SUPREME COURT OF NEW YORK, APPELLATE DIVISION, THIRD DEPARTMENT
April 29, 1969
IN THE MATTER OF THE CLAIM OF FRANK W. GABRIEL, RESPONDENT,
GABRIEL CONSTRUCTION CORPORATION ET AL., RESPONDENTS, AND CONTINENTAL CASUALTY CO., APPELLANT. WORKMEN'S COMPENSATION BOARD, RESPONDENT
Appeal by the insurance carrier from a decision of the Workmen's Compensation Board, filed March 27, 1968.
Staley, Jr., J. Gibson, P. J., Herlihy, Reynolds, Staley, Jr., and Cooke, JJ., concur in memorandum by Staley, Jr., J.
On April 6, 1966 the claimant Frank W. Gabriel, while working on a jobsite owned by William R. Van Dusen, president of the respondent Van Dusen Roofing Co., was injured as the result of a fight with an employee of Van Dusen Roofing Co. The appellant carrier contends that the claimant who was president of Gabriel Construction Corporation was not working as an employee of the corporation on April 6, 1966; that there was no policy of workmen's compensation insurance covering Gabriel Construction Corporation on April 6, 1966; that an antedated policy of insurance issued subsequent to the accident is void by reason of voluntary concealment of material facts; that the failure of Gabriel Construction Corporation to file a notice of injury with the carrier for more than four months after the accident was prejudicial to the carrier; that the accident of April 6, 1966 did not constitute an accident arising out of and in the course of employment, and that the board's direction to make payments at a $20 rate is unsubstantiated by competent evidence. At the hearing the material facts bearing on the question of claimant's status at the time of the accident were elicited from the claimant, Van Dusen, and Edward Esserman, the vice-president of Gabriel Construction Corporation. The board has determined that the claimant was an employee and officer of Gabriel Construction Corporation at the time of the injury, and that said corporation was engaged in the performance of contract work for Van Dusen under an oral contract or agreement. Although the evidence relative to claimant's contention that he was an employee at the time of the accident is meager, there is substantial evidence in the record to support the board's finding. Issues of fact involving contradictory testimony and the credibility of witnesses are for the board to determine. (Matter of Luftig v. Stevenson Pie Co., 23 A.D.2d 920, affd. 18 N.Y.2d 734; Matter of Baum v. B. & B. Auto Works, 15 A.D.2d 616, mot. for lv. to app. den. 11 N.Y.2d 642; Matter of Angelino v. 660 Park Ave. Corp., 28 A.D.2d 798.) "Dealing with an issue of employment status, the Court of Appeals said: 'When conflicting inferences are possible, the finding of the Board prevails.' (Matter of Glielmi v. Netherland Dairy Co., 254 N. Y. 60, 64; Workmen's Compensation Law, § 20.)" (Matter of Slater v. Town of Southport, 29 A.D.2d 592.) As to the issue of workmen's compensation coverage on the date of the accident, there was issued on July 27, 1966 a workmen's compensation policy No. 6344808 to cover the period from December 16, 1965 to December 16, 1966. The policy was issued by appellant's duly authorized agent, one Hanifin, who had written workmen's compensation policies for the Gabriel Construction Corporation since approximately 1954. A previous policy No. 1796836 had been issued to the corporation to cover the period from October 26, 1965 to October 26, 1966 which policy was canceled on December 16, 1965, apparently through error or confusion. Hanifin testified that he was aware of claimant's accident on April 6, 1966 and that, under the contract issued on July 27, 1966, if claimant had a valid claim against the corporation, it would be covered under policy No. 6344808. Appellant on August 9, 1966 advised Hanifin that it would not accept the antedated policy, and it was canceled by appellant effective September 8, 1966. It is undisputed that Hanifin was appellant's agent with policy issuing authority, and the board's finding that Gabriel Construction Corporation was covered on the date of the accident is supported by substantial evidence. (Matter of Dunn v. Ottilio & Sons, 1 A.D.2d 909.) Implicit in the board's decision is its acceptance of the contention that the issuance of the antedated policy was in conformity with an "understanding" with the agent Hanifin, arrived at in a conference in November, 1965, that the "big policy" then in force would be replaced with "a little $1500 policy", all this according to claimant's testimony, which was corroborated by the agent to the extent that he testified in substance that a "mistake" had been made in failing to issue the new policy and thus leaving the employer without coverage. It was within the board's power of factual determination to find that Gabriel Construction Corporation was insured by appellant on the day of the accident. The record also supports the board's findings that claimant's injury arose out of and in the course of employment (Matter of Ward v. Typhoon Air Conditioning Co., 27 A.D.2d 785, mot. for lv. to app. den. 19 N.Y.2d 582; Matter of Heyward v. Power Serv. Sta., 27 A.D.2d 618, mot. for lv. to app. den. 19 N.Y.2d 579); that the notice of injury was timely filed with the carrier; and that the tentative payment of compensation should be at the minimum rate of $20 per week.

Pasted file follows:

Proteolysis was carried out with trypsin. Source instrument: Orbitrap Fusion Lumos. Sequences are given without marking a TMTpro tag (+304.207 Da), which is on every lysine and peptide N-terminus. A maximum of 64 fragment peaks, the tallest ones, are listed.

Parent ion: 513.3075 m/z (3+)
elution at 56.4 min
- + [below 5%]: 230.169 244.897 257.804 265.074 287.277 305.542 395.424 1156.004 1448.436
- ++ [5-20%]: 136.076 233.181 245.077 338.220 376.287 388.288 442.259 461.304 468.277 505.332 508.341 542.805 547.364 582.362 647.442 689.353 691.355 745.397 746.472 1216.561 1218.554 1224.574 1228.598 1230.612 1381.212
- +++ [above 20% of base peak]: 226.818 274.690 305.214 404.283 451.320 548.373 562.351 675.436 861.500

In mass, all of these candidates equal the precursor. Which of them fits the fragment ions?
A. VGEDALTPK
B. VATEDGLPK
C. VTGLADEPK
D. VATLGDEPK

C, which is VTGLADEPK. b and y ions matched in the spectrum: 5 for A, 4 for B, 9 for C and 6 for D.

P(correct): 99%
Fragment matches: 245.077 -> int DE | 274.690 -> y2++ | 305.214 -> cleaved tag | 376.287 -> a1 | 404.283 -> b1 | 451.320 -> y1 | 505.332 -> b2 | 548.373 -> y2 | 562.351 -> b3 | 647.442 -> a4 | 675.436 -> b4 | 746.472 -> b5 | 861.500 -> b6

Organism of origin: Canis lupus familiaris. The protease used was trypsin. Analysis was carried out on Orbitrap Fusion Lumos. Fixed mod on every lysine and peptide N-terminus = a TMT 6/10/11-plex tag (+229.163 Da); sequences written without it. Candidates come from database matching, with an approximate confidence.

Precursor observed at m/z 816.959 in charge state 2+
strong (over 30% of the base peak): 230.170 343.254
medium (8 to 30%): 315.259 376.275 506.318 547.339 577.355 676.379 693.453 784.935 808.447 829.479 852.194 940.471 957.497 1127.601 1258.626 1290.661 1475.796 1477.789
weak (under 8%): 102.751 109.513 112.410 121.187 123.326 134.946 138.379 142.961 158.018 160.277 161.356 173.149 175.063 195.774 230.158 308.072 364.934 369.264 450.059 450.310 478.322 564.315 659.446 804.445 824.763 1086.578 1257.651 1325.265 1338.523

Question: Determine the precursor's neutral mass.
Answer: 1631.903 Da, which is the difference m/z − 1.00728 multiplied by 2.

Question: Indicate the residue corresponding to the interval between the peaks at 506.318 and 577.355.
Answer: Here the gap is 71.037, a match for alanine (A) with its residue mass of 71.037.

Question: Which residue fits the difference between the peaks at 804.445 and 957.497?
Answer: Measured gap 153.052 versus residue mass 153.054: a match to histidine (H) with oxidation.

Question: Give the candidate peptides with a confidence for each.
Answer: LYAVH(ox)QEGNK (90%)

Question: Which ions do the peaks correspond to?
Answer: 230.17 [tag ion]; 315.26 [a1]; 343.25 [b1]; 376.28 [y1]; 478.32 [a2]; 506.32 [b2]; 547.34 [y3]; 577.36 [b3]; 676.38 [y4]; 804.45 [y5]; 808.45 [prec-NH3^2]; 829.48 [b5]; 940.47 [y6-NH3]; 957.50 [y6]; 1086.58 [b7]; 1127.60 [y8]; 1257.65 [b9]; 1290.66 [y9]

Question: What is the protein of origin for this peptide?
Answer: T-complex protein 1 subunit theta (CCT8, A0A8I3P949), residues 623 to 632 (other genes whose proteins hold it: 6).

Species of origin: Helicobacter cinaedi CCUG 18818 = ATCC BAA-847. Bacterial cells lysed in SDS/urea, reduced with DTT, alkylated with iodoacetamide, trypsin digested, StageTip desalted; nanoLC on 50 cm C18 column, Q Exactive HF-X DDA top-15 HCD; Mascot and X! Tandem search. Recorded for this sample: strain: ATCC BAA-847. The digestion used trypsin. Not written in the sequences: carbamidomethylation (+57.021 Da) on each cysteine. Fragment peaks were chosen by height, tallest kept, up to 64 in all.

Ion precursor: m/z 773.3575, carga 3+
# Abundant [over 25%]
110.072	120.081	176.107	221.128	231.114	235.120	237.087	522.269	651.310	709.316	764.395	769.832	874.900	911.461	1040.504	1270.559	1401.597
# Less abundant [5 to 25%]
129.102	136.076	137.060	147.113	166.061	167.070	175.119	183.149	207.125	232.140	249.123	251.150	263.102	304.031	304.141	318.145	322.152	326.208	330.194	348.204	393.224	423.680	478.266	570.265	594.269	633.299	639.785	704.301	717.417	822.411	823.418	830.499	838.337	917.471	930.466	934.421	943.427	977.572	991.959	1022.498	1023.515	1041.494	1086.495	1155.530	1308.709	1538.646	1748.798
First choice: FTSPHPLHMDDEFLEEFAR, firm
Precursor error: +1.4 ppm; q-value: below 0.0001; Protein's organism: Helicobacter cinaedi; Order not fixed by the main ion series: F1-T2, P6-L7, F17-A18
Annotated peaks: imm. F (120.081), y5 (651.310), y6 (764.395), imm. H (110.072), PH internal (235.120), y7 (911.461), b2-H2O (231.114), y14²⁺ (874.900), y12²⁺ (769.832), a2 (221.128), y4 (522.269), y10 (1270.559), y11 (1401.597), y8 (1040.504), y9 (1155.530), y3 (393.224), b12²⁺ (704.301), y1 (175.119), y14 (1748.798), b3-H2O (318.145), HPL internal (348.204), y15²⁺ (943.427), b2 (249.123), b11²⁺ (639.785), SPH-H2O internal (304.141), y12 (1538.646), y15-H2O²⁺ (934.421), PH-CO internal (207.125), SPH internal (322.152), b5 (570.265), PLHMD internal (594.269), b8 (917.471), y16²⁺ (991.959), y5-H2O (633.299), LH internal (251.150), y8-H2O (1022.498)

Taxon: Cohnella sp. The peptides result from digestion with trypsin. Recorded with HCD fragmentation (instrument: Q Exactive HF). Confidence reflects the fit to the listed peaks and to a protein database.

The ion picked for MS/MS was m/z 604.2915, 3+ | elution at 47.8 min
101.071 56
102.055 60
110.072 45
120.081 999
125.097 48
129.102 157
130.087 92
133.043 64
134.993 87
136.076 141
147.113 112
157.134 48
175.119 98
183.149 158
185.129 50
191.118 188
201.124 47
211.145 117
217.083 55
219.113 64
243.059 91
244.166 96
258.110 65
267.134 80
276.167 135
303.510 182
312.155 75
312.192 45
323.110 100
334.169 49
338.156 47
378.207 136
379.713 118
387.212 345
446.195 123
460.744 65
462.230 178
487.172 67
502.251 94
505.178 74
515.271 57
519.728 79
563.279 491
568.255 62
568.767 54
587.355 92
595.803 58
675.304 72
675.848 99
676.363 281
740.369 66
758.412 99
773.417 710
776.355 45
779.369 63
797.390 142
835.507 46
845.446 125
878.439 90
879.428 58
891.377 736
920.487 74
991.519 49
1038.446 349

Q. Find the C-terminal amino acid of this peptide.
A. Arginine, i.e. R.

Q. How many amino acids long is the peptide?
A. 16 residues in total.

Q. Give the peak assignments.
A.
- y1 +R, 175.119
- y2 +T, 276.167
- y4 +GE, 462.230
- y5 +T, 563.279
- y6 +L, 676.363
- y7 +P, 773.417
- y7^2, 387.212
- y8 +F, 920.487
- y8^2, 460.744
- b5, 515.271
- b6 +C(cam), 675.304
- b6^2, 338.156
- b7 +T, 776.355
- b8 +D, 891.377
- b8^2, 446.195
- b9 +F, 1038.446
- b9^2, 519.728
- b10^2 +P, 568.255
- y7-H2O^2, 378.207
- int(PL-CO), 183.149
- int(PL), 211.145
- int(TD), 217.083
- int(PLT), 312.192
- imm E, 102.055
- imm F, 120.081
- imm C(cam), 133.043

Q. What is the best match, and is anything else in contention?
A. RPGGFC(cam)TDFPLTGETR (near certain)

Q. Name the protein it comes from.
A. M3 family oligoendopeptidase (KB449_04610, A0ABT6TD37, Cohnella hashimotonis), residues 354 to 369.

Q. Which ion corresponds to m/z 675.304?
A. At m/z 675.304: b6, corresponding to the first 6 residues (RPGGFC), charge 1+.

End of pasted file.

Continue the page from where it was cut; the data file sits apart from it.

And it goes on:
Decision affirmed, with one bill of costs to respondents filing briefs.
© 1998 VersusLaw Inc.